Being a woman or a man – what we call biological sex in science – is of key importance in Medicine. We cannot ignore that the morbidity and prevalence of the disease, risk factors, age of onset, and clinical symptoms often differ between women and men.

Sex refers to biological and genetic characteristics. Gender includes roles and relationships linked to sociocultural rules.

Association of sex and gender with health

Being a man or a woman makes a difference, not only from a social, economic and cultural perspective, but also from a health perspective. Recent research has shown the association of sex and gender with health.

Until very recently, medicine has been characterized by a strong androcentric connotation, and for a long time clinical trials have been carried out mainly in male patients. Generating, consequently, results that were simply extrapolated to women.

To give you an idea, women were only a third of the patients included in clinical trials conducted between 2002 and 2007 to evaluate cardiovascular therapies. Since then, the number of women recruited has not changed substantially over time.

sex and gender in health

Personalized medicine and genomic medicine that considers the association of sex and gender with each element of the disease process constitute a young paradigm of clinical practice. Just a decade ago, in 2010, the prestigious scientific journal Nature published an editorial with the title “Putting gender on the agenda”. A phrase that summarizes old and new problems. The editors of Nature concluded that “medicine as it is currently applied to women is less evidence-based than that applied to men”.

“Being a man or being a woman” from a health point of view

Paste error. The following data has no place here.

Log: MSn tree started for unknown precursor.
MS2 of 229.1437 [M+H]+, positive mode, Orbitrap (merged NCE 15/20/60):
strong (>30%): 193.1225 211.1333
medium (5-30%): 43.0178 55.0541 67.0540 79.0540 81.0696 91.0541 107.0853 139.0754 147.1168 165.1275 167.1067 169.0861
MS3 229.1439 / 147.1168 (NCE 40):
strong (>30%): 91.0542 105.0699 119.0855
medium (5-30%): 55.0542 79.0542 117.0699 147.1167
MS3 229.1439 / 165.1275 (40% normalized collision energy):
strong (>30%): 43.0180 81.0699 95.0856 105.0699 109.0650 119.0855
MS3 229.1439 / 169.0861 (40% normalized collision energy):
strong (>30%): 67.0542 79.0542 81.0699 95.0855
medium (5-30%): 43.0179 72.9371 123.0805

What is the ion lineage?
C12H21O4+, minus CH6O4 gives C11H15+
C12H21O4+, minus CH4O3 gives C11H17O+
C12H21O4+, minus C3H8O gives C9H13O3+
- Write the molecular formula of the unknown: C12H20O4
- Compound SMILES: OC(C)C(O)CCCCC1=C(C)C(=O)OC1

Today we know that biomarkers of disease and prognosis could be different between men and women, and should be used selectively according to sex and gender.

In this scenario, omics sciences have become a powerful tool to identify sex-specific disease markers. They include potential benefits in terms of health, social and psychological well-being for each individual, as well as profitability and greater efficiency for health systems.

The characteristics underlying sex and gender involve both internal and exogenous factors that change over the life course. Biological sex and sociocultural gender represent an important source of diversity among patients, sex and gender differences can be observed in key areas such as:

  • Genetics and genomics
  • The hormonal environment
  • Immune function
  • The neurocognitive aging process
  • Cardiovascular health
  • The therapeutic response
  • The individual’s own interaction with health systems

Without a doubt, “being a man or being a woman” is key from a health point of view. It is no longer possible to avoid the “biological sex and gender approach” when addressing our patients’ problems.

Personalized medicine and genomic medicine

Research in medicine must be oriented towards a model that understands how sex and gender influence health throughout life.

Prioritizing the role of sex and gender in biomedical research, innovation and clinical practice is crucial. Above all, in terms of efficient prevention, identification of clinical signs, definition of prognosis and optimization of therapy.

We have to face the evidence that biological, genetic, genomic, cultural and environmental factors mutually interact to define sex differences. At the same time, they help establish possible gender disparities.

Therefore, personalized medicine and genomic medicine, from the perspective of sex and gender, are an inevitable and essential step in patient-centered care, and an essential development to achieve the health care that the 21st century requires.